For Cee's FOTD Challenge
Gifts from the sea, some called them. Once there washed up a shack, whole, an eye-catching man within, seal-brown his hair. The tunes he could sing, when the winds around the water took wing.
She spied him sometimes by moonlight at the water’s edge, secretive, saw him take out a seal skin, disappear within, into cold depths. Then one night, twin shapes followed after.
Alone, she managed, bled, bided her time, calling out across the water, “Selkie!” People wondered.
When two children washed ashore, one seal-brown, the other raven-haired, we knew. Far inland, she kept their pelts hidden. Selkies nevermore.
Genre: Folklore Word count: 100 written for Rochelle Wisoff-Fields's Friday Fictioneers click on the frog for more tales of a hundred words or less. And join the fun!
Today’s prompt on dVerse Poetics, “You Want It Darker,” is courtesy of Lucy who asks us to “write a poem about the transient notion of life to death, or topics germane to the theme. With a twist.” The twist is to write a ballad that “will/can include dark, gothic themes and imagery . . . . It’s October and we’re looking for some dark poetry, publies.”
between October’s mists
my ring on your finger
your fingers in her hair
my heart consumes fire
wonders casual causality
between your white-rowed teeth
her crimson, wet-bladed lips
crimes hallowed like wine
when the moon fell from the sky
on a common day of sepia-tints
the ground bled red
nightmares rode split tree trunks
into a necropolis of fears
where decayed hope
the food of the gods
where desires feign love
where mirrors that were eyes
till I wake
“Iglish”: palm-burst noise
City garden cries havoc
Blunt carpe diem
Inbred posturing front rows
Masks of covetous fury.
The English tanka form has a 5-7-5-7-7 syllabic structure and is written from the poet's point of view. Update: I think I counted right on a do-over of the second and third lines a day later and a tanka shorter! 😅 For Colleen's Weekly Tanka Tuesday Challenge and Cee's FOTD challenge.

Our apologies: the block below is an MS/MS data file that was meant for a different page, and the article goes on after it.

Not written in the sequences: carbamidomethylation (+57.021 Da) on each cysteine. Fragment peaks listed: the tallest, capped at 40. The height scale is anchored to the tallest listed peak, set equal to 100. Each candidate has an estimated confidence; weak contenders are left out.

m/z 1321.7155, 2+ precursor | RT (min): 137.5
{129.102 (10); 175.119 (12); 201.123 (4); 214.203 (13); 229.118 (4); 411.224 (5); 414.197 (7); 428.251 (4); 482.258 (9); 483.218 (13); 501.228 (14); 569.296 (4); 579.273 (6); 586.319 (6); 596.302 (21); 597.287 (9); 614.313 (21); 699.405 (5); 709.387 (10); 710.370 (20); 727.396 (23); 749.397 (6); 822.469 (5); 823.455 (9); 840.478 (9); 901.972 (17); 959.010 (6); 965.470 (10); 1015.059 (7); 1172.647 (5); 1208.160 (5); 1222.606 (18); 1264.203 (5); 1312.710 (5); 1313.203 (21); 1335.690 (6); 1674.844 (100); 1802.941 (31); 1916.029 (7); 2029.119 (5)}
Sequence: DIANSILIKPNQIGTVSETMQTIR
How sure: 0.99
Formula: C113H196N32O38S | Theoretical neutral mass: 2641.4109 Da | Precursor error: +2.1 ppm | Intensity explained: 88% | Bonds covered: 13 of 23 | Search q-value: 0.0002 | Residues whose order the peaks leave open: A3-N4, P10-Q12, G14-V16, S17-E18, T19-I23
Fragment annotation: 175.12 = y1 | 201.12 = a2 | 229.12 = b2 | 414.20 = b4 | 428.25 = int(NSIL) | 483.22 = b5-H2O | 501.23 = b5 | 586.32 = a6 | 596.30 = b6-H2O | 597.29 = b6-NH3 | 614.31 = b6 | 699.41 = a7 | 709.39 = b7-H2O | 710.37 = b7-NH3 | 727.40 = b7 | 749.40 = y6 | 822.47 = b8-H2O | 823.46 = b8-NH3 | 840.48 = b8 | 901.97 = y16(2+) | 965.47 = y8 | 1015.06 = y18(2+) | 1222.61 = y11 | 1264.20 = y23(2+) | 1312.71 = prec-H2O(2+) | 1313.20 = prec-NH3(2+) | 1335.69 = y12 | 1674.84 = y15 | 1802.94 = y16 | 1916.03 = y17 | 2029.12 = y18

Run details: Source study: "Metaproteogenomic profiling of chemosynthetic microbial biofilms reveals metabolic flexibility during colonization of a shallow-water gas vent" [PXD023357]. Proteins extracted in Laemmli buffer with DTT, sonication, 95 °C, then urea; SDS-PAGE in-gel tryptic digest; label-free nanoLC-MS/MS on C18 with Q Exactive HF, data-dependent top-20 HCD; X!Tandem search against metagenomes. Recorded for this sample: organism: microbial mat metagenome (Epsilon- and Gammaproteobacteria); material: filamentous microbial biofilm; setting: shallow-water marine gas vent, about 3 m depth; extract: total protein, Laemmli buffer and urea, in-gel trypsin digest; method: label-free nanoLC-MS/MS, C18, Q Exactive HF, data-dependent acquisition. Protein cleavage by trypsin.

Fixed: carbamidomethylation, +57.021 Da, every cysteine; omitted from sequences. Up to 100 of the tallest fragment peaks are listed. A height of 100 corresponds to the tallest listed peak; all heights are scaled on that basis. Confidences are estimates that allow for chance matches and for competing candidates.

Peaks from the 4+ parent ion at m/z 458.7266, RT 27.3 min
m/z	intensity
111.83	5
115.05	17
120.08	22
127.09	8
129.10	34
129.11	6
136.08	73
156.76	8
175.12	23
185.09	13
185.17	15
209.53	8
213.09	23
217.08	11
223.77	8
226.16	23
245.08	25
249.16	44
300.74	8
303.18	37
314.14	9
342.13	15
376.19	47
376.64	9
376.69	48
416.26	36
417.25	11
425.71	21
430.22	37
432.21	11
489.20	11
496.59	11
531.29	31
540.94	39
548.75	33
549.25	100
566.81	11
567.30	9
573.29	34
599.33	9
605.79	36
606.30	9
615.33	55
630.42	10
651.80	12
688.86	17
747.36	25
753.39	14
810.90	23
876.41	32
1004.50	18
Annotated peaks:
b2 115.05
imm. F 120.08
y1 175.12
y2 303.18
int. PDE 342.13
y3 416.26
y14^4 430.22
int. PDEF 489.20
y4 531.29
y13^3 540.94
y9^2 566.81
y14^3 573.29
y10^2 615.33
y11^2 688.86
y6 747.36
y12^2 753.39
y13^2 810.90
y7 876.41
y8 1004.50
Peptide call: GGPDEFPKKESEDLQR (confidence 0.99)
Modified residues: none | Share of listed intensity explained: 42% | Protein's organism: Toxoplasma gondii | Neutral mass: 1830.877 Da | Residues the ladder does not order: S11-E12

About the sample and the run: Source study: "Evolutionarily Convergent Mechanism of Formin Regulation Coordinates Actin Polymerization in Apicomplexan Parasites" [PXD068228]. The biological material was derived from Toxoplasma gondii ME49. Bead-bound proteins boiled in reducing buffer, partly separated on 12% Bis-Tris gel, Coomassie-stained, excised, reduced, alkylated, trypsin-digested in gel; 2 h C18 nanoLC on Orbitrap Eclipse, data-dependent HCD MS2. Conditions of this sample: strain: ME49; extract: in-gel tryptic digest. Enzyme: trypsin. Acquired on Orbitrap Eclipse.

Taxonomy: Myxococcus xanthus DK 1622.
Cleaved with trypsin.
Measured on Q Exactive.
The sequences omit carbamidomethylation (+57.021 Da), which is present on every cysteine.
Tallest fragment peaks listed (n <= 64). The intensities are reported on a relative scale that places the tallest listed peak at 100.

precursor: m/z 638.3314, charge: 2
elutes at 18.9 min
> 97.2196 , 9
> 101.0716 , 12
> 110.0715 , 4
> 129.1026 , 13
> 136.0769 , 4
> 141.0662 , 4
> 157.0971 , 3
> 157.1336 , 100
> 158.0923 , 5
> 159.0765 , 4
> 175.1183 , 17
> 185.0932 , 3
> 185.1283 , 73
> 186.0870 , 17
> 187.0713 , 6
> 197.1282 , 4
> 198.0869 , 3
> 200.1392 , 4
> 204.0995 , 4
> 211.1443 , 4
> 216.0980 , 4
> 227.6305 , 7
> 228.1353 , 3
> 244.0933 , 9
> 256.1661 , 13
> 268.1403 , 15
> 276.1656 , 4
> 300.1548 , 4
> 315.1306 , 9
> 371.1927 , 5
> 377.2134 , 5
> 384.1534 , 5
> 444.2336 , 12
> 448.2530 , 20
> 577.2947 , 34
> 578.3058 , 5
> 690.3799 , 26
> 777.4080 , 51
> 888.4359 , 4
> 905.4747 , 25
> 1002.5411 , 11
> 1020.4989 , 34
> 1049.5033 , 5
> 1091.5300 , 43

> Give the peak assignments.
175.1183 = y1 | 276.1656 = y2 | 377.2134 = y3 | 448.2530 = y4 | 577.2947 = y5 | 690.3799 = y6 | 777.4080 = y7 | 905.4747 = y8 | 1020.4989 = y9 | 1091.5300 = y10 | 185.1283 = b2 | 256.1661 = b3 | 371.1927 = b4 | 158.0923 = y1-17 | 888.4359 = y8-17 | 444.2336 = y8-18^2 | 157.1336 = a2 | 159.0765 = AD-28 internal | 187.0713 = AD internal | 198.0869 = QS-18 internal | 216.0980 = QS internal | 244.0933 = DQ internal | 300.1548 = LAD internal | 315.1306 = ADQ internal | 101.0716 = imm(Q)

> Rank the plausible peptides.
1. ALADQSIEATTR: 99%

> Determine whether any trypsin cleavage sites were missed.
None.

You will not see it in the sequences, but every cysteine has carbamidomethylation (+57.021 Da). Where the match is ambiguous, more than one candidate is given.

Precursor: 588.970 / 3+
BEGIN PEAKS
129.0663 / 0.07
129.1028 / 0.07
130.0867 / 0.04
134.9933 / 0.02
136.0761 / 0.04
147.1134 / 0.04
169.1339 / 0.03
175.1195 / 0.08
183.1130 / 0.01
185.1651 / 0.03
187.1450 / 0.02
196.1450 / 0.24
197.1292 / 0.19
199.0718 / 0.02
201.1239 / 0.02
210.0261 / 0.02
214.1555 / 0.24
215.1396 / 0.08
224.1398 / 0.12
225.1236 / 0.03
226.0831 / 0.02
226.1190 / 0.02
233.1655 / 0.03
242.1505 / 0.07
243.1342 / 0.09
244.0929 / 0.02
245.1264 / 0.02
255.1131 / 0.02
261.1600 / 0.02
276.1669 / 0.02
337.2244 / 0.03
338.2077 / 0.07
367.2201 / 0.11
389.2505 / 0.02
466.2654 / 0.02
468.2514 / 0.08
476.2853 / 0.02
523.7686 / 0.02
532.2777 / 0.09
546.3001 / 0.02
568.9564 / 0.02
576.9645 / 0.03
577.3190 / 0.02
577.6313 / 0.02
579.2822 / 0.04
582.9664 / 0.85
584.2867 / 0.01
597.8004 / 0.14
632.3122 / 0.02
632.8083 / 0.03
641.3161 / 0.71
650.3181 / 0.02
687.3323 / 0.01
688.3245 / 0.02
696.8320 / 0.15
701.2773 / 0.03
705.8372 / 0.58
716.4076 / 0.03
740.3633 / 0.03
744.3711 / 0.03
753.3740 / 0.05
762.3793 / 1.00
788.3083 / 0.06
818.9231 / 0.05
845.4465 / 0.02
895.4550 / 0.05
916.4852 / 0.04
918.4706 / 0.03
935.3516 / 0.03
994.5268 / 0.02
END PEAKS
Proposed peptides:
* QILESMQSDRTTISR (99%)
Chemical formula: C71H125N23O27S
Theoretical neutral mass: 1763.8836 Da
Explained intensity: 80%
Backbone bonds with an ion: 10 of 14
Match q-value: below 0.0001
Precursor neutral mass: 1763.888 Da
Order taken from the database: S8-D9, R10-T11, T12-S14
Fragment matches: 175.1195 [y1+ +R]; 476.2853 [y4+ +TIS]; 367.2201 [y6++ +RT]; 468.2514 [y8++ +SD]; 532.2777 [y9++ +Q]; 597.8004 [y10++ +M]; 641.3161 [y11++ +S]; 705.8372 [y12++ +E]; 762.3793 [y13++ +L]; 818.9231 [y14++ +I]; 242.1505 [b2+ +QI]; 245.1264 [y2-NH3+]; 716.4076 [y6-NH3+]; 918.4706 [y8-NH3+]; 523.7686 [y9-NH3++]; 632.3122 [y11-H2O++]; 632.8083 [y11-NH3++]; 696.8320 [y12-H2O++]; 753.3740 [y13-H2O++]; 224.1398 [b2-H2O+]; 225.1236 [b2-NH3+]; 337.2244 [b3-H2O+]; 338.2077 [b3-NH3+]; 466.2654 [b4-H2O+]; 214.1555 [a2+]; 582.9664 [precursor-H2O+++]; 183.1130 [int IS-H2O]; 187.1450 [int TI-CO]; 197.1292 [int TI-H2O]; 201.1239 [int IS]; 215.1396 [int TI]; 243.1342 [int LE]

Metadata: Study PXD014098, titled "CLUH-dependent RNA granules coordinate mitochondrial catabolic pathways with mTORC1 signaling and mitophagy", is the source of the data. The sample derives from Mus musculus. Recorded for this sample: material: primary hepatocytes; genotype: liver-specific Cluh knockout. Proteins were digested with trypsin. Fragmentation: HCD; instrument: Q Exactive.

She came sailing in —
foxgloves in murder digitalis
shape-shifters in book-covered heat
an Austen novel in her head
pharmacopœia of bottled lust
in everyone else’s closet Gothic
unholstered in a room of Macbeths
unshriven, exhumed desire
— sailing in, lighting torches
Merril's Quadrille #113: "Blanket Us" for dVerse A dVerse quadrille is a poem of exactly 44 words. Click on Mr. Linky to read more and join in!
Common-Place or “Locus Communis” — a place to remember
I don’t know about you, but I’m hanging on to summer as long as I can! For fellow simpaticos, here’s a late summer bloom and a Christina Rossetti poem to help.
The Rose The lily has a smooth stalk, Will never hurt your hand; But the rose upon her brier Is lady of the land. There's sweetness in an apple tree, And profit in the corn; But lady of all beauty Is a rose upon a thorn. When with moss and honey She tips her bending brier, And half unfolds her glowing heart, She sets the world on fire. -- Christina Rossetti (1830-1894)
Portrait of Christina Rosetti by Dante Gabriel Rosetti
For more on Rosetti, see my Common-Place Jottings post on “Rossetti Rhymes”
There’s no one in this great country of ours that’s not thinking about its future, especially as our President was transported to Walter Reed National Military Medical Center after testing positive with COVID-19 yesterday. We have had so much turmoil over the past four years as our political leaders have lost their minds and hardened their hearts against the welfare of their citizens. For them the country is all about their power, their political influence, their global agendas, while they and their families fill their own pockets and campaign coffers with foreign and domestic corporate and union paybacks. Fires of hatred and division have been fanned to divide us, and ultimately to control us. But we must not let the forces of hate win.
We have the testimony of God’s creation all around to remind us that even in Washington, DC, good can triumph, by His grace, beauty can blossom like lilies.
This evening let’s join with the millions praying for our President’s recovery as well as his wife, Melania, and the good of our nation in the weeks and months and years to come.
The late heather blooms
In wild array, scent chill fogs
Fall’s breeze, through mists, bogs
Take hold of moors, mount the heights,
Stay, watch summer’s sweet demise.